Framing issues of environmental security in Angola & Mozambique - the nexus of land, conflicts and sustainable livelihoods in post-conflict situations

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dc.contributor.author Clover, Jeanette Lee
dc.date.accessioned 2009-05-19T08:33:19Z
dc.date.available 2009-05-19T08:33:19Z
dc.date.issued 2009-05-19T08:33:19Z
dc.identifier.uri http://hdl.handle.net/10539/6953
dc.description.abstract ABSTRACT Violent and protracted conflicts, such as those that affected Mozambique and Angola (both countries with a Lusophone colonial heritage), have had severe consequences in terms of wartime dislocation and destruction, especially in rural areas. Land issues per se are not endogenously conflictive, but in post-conflict settings, the scramble for access to the assets necessary to (re-)establish livelihoods for large numbers of people, as well as the pursuit of land access by large-scale commercial interests who capitalise on a fluid land tenure situation to acquire resources, may occur. A nuanced and comparative study of Mozambique and Angola is undertaken that explores the relationship between violence, resources and the environment. It asks two questions: i) What accounts for the relationship between violence (evidenced in both brutal physical acts, threats and increasing vulnerabilities) and land as a resource? ii) Are there lessons to be learnt from these findings that are particular to countries emerging from protracted civil wars? The thesis explores the changing discourses around the concepts of human security and environmental security, and the pressing land issues confronting the African continent. It highlights the complexity of issues – political, social and economic – and the necessity for a theoretical shift away from the popular approaches towards alternative ways of understanding the connections between the environment, violence and resources. It examines the specific dynamics of a post-conflict environment, an area that has received little attention, despite its potential for playing a significant role in ensuring broad-based development and in peace-building. A modified livelihoods framework is also used to analyse land issues on the basis that land is an element of a wider livelihoods approach with a focus on poverty alleviation and wealth creation. Findings mirror those of other international researchers who have found that conflicts over land often have less to do with resource scarcity, but that “violence is more likely when resources are in great abundance or have great economic and strategic value” (Peluso and Watts, 2001: 5). Furthermore, findings support the calls for taking a more inclusive concept of violence and non-violence that recognises that the outward manifestation of disputes may not be violence in the form of civil war, but social disruptions (Liotta, 2005). The value of a post-structuralist political ecology for analysing these various connections is demonstrated in the research findings. It is one which does not search for ‘environmental triggers’ of violent conflicts, but looks at the reciprocal relationship between nature and humans. Both countries are confronting many of the land issues that are common to Africa and which suggest an important new phase in the politics of land. In Angola land tenure and shelter are now insecure for many in both rural and urban areas, while in both countries there is mounting competition and conflict over land and landed resources. There are increasing threats of exclusionary practices and land grabs, but also the more subtle, ‘non-traditional’ security threats of the destruction and damage to livelihoods, of deepening impoverishment, evident in "creeping vulnerabilities”. The findings of the research confirm that in dealing with both equity and efficiency issues, and environmental sustainability and political stability, land policies need to be well integrated into wider social, economic and environmental planning – at various levels, local to global – to strengthen sustainable security. vi Land conflicts are generally contained as local-level disputes, often camouflaged by government or suppressed. While conflict theory points to apparent triggers – differential impacts and political mobilisation – it must be acknowledged that these tensions are more often than not politically sustainable, as leaders justify overriding the interests of the poor in the interests of growth. Furthermore, peace is not the default mode of society: conflicts are at times an integral part of the transformation of land tenures systems and not necessarily destructive in themselves. Concerns need to focus, rather, on those cases where inequity and violence are politically sustainable, and what this means for human security. It is this issue that is recommended for further research. “In contrast to thinking about violent conflict, a human-centred conceptualisation of environmental security asserts the need for cooperation and inclusion to manage the environment for the equal benefit of all people and future generations” (Barnett, 2001: 128). en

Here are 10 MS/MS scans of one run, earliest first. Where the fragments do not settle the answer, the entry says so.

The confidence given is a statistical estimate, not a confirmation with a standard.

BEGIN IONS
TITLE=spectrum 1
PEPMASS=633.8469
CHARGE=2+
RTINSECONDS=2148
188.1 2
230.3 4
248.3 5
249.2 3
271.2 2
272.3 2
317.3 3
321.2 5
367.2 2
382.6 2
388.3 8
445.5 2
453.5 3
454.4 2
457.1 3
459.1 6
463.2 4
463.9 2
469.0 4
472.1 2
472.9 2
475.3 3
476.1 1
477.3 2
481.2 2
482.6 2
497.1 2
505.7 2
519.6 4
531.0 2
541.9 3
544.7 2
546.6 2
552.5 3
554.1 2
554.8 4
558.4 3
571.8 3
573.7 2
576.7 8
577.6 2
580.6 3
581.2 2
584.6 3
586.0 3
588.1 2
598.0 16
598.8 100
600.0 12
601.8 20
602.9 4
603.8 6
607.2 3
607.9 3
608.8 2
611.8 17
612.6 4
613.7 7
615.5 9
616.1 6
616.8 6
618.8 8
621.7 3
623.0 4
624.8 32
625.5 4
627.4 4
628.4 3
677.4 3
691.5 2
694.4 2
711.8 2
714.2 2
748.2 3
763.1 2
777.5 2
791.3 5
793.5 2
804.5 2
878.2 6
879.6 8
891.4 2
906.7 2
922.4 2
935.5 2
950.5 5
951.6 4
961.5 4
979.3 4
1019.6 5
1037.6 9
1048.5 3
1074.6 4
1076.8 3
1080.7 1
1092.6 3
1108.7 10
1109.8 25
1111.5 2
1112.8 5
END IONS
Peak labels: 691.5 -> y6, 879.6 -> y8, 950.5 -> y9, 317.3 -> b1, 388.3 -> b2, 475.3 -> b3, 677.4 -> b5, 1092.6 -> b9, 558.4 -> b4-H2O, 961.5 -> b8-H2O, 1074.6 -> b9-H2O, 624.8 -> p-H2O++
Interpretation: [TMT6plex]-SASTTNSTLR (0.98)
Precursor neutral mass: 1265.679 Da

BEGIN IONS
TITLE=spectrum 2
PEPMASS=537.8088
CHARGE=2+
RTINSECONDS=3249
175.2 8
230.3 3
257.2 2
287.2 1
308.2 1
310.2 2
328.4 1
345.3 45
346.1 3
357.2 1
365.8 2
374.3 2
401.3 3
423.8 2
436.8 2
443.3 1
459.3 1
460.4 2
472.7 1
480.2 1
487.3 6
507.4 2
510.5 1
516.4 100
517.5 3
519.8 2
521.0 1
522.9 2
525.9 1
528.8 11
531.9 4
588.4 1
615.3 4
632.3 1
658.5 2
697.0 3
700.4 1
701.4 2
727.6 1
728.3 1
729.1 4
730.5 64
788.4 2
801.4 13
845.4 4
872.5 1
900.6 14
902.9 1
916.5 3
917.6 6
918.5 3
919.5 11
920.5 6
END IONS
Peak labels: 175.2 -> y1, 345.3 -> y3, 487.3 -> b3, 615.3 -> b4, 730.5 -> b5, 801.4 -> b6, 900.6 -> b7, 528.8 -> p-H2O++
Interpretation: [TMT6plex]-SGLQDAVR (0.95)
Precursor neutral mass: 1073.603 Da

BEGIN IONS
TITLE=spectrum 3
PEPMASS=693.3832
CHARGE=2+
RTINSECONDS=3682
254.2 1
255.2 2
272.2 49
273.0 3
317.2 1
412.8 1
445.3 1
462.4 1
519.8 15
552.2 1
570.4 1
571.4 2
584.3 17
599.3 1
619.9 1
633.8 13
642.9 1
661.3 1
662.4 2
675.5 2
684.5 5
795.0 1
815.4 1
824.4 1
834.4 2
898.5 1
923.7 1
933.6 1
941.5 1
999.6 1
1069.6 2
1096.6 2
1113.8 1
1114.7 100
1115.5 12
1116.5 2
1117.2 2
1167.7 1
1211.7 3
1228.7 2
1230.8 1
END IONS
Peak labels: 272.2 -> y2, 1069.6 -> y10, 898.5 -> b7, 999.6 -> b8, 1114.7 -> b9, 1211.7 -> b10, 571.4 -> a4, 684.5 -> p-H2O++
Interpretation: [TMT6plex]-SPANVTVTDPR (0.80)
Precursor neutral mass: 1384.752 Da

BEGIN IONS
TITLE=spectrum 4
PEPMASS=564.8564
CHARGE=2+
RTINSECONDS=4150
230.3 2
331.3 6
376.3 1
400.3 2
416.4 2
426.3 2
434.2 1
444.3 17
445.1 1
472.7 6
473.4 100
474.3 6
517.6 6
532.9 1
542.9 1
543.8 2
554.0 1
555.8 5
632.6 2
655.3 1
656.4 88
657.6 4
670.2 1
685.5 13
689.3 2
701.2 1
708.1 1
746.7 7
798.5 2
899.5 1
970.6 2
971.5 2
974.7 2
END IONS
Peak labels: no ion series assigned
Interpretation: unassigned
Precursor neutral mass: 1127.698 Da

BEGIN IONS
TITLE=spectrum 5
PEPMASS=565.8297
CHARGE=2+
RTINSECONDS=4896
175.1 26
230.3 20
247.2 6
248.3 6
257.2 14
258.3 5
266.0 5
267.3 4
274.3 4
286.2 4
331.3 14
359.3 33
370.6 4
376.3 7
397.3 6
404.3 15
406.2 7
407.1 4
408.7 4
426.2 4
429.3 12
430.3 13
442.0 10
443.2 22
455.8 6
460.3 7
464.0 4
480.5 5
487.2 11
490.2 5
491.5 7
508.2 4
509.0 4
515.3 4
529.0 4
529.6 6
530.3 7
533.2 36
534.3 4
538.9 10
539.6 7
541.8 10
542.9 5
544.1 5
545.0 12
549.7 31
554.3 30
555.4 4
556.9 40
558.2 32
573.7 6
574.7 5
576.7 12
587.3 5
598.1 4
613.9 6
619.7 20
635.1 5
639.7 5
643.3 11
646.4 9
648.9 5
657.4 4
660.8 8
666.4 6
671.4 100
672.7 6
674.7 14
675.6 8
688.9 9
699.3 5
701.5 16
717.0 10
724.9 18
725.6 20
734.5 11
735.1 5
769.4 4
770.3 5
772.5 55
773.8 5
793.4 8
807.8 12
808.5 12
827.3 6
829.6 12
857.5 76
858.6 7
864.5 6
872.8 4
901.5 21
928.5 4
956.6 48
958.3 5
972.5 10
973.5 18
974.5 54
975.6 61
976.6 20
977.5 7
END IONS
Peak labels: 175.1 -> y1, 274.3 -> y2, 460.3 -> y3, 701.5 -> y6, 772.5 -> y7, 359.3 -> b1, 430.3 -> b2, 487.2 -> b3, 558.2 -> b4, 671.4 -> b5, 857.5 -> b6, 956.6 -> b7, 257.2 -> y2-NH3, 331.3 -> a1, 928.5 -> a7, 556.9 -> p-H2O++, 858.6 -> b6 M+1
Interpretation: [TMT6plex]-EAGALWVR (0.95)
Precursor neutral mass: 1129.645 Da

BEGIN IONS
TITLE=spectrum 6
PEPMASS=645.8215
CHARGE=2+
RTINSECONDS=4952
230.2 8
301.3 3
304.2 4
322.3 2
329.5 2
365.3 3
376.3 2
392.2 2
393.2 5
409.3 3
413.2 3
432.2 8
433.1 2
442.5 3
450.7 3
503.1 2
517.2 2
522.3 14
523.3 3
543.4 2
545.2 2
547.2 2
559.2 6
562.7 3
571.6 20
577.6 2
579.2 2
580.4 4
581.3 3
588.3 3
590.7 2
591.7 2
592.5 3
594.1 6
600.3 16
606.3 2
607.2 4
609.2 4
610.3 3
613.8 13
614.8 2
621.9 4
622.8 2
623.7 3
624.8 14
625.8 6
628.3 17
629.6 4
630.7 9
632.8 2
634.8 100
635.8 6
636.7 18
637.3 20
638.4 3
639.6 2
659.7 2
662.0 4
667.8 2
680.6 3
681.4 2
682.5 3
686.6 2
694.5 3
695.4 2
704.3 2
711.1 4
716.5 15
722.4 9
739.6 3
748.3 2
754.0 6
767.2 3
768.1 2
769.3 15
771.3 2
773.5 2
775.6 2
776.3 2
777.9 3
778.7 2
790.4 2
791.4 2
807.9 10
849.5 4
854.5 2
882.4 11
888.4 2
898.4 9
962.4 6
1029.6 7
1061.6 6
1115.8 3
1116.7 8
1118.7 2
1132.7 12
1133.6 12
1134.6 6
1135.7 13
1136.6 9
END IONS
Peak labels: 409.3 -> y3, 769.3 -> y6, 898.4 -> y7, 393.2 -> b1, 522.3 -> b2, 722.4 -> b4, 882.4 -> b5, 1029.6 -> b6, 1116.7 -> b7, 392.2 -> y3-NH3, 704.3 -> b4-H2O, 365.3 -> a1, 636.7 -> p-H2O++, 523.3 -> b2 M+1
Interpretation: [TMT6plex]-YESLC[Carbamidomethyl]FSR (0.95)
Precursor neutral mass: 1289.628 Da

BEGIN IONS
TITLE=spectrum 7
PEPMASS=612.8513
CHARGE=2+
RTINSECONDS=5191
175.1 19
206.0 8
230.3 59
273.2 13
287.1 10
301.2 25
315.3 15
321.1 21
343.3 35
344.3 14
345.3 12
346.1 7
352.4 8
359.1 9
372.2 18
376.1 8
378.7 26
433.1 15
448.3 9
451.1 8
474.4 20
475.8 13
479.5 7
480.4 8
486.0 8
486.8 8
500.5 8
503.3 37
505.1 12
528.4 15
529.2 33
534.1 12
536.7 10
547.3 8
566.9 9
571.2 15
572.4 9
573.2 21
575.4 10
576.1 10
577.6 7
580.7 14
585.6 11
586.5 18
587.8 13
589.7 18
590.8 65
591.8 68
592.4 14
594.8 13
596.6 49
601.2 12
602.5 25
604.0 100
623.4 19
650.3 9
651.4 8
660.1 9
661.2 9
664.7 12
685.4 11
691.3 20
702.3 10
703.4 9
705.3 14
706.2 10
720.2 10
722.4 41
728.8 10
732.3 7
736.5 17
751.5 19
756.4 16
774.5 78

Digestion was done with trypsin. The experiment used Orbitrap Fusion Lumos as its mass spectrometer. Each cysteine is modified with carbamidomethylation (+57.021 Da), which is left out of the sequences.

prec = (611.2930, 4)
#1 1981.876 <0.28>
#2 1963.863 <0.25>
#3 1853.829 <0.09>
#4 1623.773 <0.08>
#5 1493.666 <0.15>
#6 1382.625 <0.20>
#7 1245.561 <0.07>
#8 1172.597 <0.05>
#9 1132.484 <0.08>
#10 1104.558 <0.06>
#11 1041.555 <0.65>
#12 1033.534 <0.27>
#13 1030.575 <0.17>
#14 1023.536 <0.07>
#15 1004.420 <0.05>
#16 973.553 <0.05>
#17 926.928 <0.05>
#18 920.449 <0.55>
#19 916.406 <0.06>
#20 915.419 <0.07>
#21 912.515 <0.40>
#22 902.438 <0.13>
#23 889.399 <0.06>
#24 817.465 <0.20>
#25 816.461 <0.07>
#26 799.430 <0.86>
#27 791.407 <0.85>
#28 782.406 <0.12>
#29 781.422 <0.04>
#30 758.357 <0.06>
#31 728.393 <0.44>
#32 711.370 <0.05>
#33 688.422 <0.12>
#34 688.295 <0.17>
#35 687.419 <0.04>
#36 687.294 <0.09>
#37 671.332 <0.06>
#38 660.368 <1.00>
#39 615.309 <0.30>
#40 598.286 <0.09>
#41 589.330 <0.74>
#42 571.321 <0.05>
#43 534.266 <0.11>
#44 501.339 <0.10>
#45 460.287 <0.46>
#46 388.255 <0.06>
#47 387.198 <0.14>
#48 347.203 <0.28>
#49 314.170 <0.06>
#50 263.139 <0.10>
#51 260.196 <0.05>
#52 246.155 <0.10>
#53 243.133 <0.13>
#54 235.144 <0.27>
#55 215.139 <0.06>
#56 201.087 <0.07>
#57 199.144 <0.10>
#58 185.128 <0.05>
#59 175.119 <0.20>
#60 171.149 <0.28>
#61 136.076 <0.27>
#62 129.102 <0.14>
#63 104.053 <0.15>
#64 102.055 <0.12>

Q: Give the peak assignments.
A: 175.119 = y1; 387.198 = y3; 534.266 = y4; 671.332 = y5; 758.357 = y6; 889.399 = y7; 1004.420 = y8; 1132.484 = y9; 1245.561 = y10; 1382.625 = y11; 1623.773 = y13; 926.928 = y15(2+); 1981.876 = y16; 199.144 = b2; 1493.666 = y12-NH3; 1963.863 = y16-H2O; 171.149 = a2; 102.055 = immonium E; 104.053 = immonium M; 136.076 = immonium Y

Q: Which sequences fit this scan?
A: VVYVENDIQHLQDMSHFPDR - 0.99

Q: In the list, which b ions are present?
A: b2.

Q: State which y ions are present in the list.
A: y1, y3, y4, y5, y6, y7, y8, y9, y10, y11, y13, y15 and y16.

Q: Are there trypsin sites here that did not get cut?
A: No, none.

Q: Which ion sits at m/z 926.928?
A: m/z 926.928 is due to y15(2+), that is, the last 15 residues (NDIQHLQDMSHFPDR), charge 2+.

dc.language.iso en en
dc.subject environmental security en
dc.subject land en
dc.subject livelihoods en
dc.subject conflict en
dc.subject Angola en
dc.subject Mozambique en
dc.title Framing issues of environmental security in Angola & Mozambique - the nexus of land, conflicts and sustainable livelihoods in post-conflict situations en
dc.type Thesis en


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